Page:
National Pet ID Week – April 16-22
One in three pets will go missing in its lifetime, and only 10% will ever be reunited with its owner. We are encouraging all pet owners to ensure their pets have proper identification. Even if your pet is “indoors” only, accidents happen. Having proper identification is also important in the case of fire and natural or man-made disasters. In the aftermath of Hurricane Katrina, thousands of pets were unable to be reunited with their families.
A collar and tag are the most basic means of identification. All pets, including indoor pets, should be equipped with these. Cat collars should be of the breakaway variety. Cats have a tendency to get into tight spots, climb trees, jump fences, etc. If their collar should get caught, it should breakaway to prevent the cat from choking. A properly fitted collar will allow you to slip one to two fingers between the collar and pet. While collars are the first line of defense, they are not foolproof.
Microchipping is a permanent form of identification. A small bead about the size of a grain of rice is implanted under the pet’s skin. The chip has unique id number encoded into it that is registered to your pet. The chip can quickly and easily be implanted by your veterinarian. It is a simple procedure, very similar to giving a vaccine injection. When a microchip is scanned the scanner responds with the unique id number and a phone number for the scanning party to call to get the owner’s contact information. Scanners are located at all animal shelters, and ideally any pet will be scanned upon arrival. Many veterinary practices also have scanners.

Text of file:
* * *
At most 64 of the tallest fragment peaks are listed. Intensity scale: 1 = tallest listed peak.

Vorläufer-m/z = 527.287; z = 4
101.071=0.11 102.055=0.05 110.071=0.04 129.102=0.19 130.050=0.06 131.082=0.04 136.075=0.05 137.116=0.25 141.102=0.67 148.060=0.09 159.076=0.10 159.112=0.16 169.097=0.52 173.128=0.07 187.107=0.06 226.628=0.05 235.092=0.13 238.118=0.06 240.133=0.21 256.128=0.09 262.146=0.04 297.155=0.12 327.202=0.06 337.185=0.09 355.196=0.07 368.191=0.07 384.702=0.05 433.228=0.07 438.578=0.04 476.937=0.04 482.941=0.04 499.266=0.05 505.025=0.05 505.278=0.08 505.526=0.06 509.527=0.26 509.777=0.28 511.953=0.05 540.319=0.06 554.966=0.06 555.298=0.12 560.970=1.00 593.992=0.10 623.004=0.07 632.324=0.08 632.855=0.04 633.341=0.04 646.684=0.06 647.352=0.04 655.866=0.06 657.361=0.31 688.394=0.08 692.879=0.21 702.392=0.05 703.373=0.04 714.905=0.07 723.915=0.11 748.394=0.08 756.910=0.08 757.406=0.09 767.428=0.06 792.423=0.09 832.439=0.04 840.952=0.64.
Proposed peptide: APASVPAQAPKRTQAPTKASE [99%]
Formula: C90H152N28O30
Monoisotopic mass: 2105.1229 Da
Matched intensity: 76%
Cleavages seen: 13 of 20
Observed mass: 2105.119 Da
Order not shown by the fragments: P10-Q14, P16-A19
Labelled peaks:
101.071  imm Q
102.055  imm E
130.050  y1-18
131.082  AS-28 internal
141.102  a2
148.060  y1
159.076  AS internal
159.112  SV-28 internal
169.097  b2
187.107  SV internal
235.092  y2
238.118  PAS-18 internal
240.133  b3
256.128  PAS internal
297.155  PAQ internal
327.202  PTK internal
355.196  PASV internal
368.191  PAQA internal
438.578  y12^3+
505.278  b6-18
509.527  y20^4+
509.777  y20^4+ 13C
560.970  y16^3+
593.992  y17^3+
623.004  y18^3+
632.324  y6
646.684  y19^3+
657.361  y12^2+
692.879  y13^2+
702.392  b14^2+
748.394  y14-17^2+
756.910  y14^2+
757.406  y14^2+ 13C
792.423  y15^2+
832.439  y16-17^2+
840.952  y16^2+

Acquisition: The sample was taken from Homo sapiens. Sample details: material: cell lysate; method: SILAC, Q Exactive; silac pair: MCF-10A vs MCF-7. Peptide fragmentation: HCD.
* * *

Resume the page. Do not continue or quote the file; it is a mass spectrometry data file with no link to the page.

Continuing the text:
The chip should be registered in a national registry. The registration fee is usually included in the price of the microchip. An owner must remember to update this information if moving or changing emergency contact information. Some registration companies will send email reminders to owners prompting updated information. Pets with microchips are twenty times more likely to be reunited with their families.
Tattooing is more common in dogs. Due to the cat's nature, anesthesia is probably required for tattooing, making it a less attractive option. Tattoos may fade over time and fur may grow over the tattoo making it hard to find. It is also more difficult to update your personal information.
Your veterinarian is the best resource; so, speak to yours about the pros and cons of each type of identification.
Taken in part from the CATalyst Council Bulletin